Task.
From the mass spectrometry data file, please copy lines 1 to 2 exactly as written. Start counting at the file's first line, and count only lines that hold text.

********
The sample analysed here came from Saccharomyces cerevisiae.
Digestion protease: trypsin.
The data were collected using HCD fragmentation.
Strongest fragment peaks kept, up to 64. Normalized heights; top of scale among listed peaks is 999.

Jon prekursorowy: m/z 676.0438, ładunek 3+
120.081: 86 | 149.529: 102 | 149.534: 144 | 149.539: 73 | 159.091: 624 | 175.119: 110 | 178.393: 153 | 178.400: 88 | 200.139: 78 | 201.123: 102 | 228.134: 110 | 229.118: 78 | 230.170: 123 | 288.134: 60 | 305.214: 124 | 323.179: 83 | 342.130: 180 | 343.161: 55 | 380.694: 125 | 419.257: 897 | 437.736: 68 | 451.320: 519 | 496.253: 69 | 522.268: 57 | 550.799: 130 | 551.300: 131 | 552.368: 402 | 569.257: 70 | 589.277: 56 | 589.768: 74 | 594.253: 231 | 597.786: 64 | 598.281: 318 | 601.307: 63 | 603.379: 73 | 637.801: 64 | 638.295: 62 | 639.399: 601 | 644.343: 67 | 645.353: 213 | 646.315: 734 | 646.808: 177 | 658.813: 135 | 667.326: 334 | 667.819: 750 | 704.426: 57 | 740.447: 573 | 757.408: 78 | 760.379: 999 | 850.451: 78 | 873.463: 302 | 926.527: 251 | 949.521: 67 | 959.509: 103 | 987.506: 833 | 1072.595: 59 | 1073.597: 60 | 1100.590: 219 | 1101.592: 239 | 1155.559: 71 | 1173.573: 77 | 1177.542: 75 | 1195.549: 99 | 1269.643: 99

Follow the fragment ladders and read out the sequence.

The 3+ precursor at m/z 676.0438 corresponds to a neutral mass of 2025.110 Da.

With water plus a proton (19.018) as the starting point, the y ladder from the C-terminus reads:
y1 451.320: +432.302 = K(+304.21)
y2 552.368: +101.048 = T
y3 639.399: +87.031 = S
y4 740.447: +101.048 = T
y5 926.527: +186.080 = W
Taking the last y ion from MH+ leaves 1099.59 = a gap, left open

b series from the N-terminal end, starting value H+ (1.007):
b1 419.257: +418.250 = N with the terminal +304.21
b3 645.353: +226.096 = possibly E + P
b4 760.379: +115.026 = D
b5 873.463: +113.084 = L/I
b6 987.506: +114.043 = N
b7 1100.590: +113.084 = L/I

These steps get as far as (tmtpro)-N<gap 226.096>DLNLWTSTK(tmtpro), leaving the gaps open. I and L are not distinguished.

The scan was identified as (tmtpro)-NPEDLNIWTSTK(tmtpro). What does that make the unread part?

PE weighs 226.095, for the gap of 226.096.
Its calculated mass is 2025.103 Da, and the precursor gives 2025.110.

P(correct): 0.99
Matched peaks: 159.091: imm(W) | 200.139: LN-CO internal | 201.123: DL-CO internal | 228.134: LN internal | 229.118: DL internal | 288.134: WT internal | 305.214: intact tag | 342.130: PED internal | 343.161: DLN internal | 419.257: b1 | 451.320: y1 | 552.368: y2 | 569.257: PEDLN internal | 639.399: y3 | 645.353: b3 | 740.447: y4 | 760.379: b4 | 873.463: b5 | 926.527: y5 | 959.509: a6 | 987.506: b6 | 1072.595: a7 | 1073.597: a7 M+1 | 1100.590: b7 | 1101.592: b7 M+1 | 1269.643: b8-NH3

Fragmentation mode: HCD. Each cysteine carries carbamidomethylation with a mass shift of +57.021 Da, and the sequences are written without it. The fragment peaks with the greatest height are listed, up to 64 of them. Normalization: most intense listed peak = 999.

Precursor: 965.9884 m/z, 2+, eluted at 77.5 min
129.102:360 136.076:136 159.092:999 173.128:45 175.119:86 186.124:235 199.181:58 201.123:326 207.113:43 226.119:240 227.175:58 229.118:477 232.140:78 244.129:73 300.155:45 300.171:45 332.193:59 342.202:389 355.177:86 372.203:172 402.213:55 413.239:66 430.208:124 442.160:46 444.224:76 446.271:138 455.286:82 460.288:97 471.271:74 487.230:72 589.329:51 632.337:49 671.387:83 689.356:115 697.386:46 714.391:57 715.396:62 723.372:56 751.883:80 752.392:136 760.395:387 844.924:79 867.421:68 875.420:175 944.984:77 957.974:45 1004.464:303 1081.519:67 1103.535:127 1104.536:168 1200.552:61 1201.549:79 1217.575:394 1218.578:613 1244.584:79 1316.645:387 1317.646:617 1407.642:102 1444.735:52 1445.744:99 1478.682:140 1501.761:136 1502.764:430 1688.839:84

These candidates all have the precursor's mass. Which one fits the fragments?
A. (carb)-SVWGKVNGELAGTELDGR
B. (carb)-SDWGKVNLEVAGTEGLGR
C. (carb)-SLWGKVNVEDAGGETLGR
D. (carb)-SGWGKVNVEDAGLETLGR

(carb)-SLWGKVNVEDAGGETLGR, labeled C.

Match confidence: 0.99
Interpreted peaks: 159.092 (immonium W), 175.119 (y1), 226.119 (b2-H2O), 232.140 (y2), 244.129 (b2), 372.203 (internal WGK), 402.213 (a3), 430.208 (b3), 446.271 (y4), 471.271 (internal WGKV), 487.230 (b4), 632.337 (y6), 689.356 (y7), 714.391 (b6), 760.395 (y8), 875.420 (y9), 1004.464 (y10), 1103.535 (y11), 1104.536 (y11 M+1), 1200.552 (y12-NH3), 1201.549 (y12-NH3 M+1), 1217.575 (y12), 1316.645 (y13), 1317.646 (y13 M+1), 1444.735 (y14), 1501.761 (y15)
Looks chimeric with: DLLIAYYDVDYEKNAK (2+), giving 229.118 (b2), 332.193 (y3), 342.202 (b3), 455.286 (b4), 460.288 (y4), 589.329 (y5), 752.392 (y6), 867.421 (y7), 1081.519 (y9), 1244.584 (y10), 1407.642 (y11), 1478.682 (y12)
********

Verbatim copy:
The sample analysed here came from Saccharomyces cerevisiae.
Digestion protease: trypsin.